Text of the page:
One subject that is frequently complained of by dog parents is that their pooches have destructive or disruptive tendencies whenever they are left alone. The behaviors vary from one dog to another but usually include – urinating or defecating, trying to escape, chewing on pillows and destroying furniture, scratching the door, barking, howling, and more. Although these behaviors can also be interpreted as being poorly house trained, in many cases, they are actually signs of a dog that’s suffering from separation anxiety. While every case is completely unique, a dog’s separation anxiety is generally triggered (like the name implies), when the dog’s guardian, leaves or shows signs that suggest they’re about to leave, like reaching for the keys, packing a suitcase \ bag, or even taking the garbage bag out of the bin.
Besides the obvious consequence of causing damage to property, dogs with separation anxiety can also seriously harm themselves by breaking windows and doors, in desperate attempts to escape and find their owners. In addition to the potential physical damage, separation anxiety can also cause dogs irreversible mental damage, as they might misinterpret their owner’s departure for desertion. Over time, these canines might show signs of dog depression, like loss of appetite and interest in playing and going on walks, and general avoidance of contact with other people and pets.wondering how to solve your dog’s separation anxiety? Well, sadly there is no ‘magic solution’ that will make your dog’s separation anxiety miraculously disappear, there are many ways to ease the dog’s suffering and improve the symptoms caused by its separation anxiety.
How Can I Tell If My Dog Suffers From Separation Anxiety?
Like mentioned before, some dogs misbehave because they were never properly house trained, and not because they suffer from separation anxiety. With that being said, there are a few signs that can be good indicators for separation anxiety:
Barking and Howling
Dogs with separation anxiety tend to bark and howl persistently when they’re left on their own or separated from their owners. Note that this kind of bark is constant and doesn’t seem to be triggered by anything other than being left alone.
Some dogs walk in specific paths and patterns when separated from their owners. Pacing dogs move in fixed patterns and only do so when their owner isn’t present.
Defecating or Urinating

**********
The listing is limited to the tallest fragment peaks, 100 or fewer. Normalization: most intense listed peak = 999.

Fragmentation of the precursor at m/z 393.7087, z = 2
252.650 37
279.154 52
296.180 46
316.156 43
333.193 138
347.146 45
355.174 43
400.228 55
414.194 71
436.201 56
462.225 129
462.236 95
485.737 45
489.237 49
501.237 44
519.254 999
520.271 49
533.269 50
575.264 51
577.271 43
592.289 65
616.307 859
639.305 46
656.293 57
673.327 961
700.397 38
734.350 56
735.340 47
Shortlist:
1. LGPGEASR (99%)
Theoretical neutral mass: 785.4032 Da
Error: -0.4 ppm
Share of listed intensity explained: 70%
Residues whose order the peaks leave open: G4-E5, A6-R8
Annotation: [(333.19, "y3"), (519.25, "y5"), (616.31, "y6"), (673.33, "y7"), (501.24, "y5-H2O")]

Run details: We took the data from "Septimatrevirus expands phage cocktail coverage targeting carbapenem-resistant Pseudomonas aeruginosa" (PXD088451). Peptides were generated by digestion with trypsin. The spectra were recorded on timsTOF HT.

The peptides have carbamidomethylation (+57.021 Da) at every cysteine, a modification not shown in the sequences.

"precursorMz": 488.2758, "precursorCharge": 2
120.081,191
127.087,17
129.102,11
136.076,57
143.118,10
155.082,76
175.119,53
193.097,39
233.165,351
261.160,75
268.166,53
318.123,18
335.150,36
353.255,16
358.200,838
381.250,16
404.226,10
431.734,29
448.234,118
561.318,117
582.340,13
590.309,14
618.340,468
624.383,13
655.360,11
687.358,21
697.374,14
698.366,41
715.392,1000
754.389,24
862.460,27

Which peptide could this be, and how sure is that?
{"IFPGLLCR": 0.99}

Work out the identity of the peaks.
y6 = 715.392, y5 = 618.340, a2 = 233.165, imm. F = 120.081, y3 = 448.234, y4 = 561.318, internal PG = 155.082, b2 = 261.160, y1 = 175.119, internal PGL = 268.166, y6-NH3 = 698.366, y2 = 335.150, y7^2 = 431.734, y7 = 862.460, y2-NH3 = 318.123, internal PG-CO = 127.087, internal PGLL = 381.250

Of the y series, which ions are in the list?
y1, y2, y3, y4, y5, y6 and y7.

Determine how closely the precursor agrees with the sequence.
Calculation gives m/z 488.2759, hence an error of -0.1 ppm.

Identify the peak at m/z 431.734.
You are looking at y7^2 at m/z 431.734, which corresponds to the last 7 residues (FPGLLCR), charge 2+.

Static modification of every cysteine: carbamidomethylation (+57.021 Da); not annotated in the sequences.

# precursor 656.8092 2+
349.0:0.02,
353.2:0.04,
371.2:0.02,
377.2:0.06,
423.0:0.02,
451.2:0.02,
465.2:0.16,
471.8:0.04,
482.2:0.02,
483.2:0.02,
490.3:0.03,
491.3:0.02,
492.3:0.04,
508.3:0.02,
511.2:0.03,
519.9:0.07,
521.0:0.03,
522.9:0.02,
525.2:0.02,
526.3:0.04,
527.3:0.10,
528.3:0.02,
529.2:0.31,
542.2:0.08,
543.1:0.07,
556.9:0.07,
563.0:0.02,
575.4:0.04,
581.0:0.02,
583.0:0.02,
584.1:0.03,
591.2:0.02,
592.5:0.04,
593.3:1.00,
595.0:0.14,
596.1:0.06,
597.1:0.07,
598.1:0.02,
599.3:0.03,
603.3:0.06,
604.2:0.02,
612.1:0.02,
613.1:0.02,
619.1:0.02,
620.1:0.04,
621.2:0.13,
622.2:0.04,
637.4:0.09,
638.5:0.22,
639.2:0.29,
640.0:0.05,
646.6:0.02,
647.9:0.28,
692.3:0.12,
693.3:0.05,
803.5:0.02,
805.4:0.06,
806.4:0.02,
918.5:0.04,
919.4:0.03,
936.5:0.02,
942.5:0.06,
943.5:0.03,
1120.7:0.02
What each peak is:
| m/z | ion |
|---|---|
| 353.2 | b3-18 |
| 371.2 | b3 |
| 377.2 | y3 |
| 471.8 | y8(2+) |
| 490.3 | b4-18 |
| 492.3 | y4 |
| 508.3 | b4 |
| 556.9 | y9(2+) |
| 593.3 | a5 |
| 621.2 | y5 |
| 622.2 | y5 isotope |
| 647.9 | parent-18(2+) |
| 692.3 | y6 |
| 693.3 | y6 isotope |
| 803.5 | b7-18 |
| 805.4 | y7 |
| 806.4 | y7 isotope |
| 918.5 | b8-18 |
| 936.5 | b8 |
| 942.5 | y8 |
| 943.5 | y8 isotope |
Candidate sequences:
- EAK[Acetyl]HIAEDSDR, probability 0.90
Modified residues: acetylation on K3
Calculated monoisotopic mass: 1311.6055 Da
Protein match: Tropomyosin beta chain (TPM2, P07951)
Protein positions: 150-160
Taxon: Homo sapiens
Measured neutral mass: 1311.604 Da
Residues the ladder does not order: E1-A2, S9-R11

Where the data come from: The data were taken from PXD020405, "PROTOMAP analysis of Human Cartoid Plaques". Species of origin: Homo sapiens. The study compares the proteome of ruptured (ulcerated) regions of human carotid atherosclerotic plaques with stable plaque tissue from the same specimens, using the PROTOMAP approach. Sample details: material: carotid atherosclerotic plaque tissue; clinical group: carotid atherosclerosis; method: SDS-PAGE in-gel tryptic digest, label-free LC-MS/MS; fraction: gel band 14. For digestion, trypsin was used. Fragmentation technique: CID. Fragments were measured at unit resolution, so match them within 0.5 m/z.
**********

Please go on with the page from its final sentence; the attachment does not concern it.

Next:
Many dogs with separation anxiety defecate and urinate when they’re left alone in the house. It’s worth mentioning that dogs who defecate or urinate in the presence of their owner are most likely laking house training and don’t necessarily suffer from separation anxiety.
Some dogs with separation anxiety turn to destructive behaviors when their owner isn’t present. These dogs chew on door frames, break windows or destroy household objects in attempts to comfort themselves.
These behaviors can result in serious self-injuries like broken teeth, broken nails and damage to the paws. As mentioned before, these behaviors indicate separation anxiety only if they occur when the dog is left alone.
Trying To Escape
Dogs with separation anxiety might try to escape from the area their restricted to, attempting to find their owner. Similarly to dogs with destructive behaviors, dogs that try to escape can also severely damage themselves in the process, or get lost when they successfully escape.
How Can I Ease My Dog’s Separation Anxiety?
- Baby steps – start small by only leaving your dog for short periods of around five minutes, and gradually increase the time you spend away until you can leave him for a full workday.
- Counterconditioning – this form of treatment can solve a dog’s separation anxiety entirely. Counterconditioning disassociates the dog’s fearful and anxious feelings towards his owner’s departure and associates it with fun and pleasant feelings. You can do this by feeding your dog with a Chew Treat Ball when you leave the house. The ball can occupy the dog for long periods and help regulate its digestive system. This will help the dog to associate its time alone with a fun and rewarding activity.
- Take your dog out for a walk before you leave – this way when you return home, the dog will be in a relaxed and calm mood. You can reward his calm temper with a meal.
- Don’t communicate with your dog before you leave and after you return – this includes eye contact, speaking, touching or any other means of communication. Just don’t make a fuss about leaving or returning from work. This will eventually teach your dog that your time apart isn’t such a big deal. Practice this technique from anywhere between five minutes to an hour, depending on the severity of the dog’s anxiety.
- Distract your dog’s attention – you can do this by leaving your dog with the TV on, or letting him play with a Self Playing Rubber Ball Toy that will help relieve the dog’s stress and channel his distractive behavior towards a fun, occupying and engaging activity.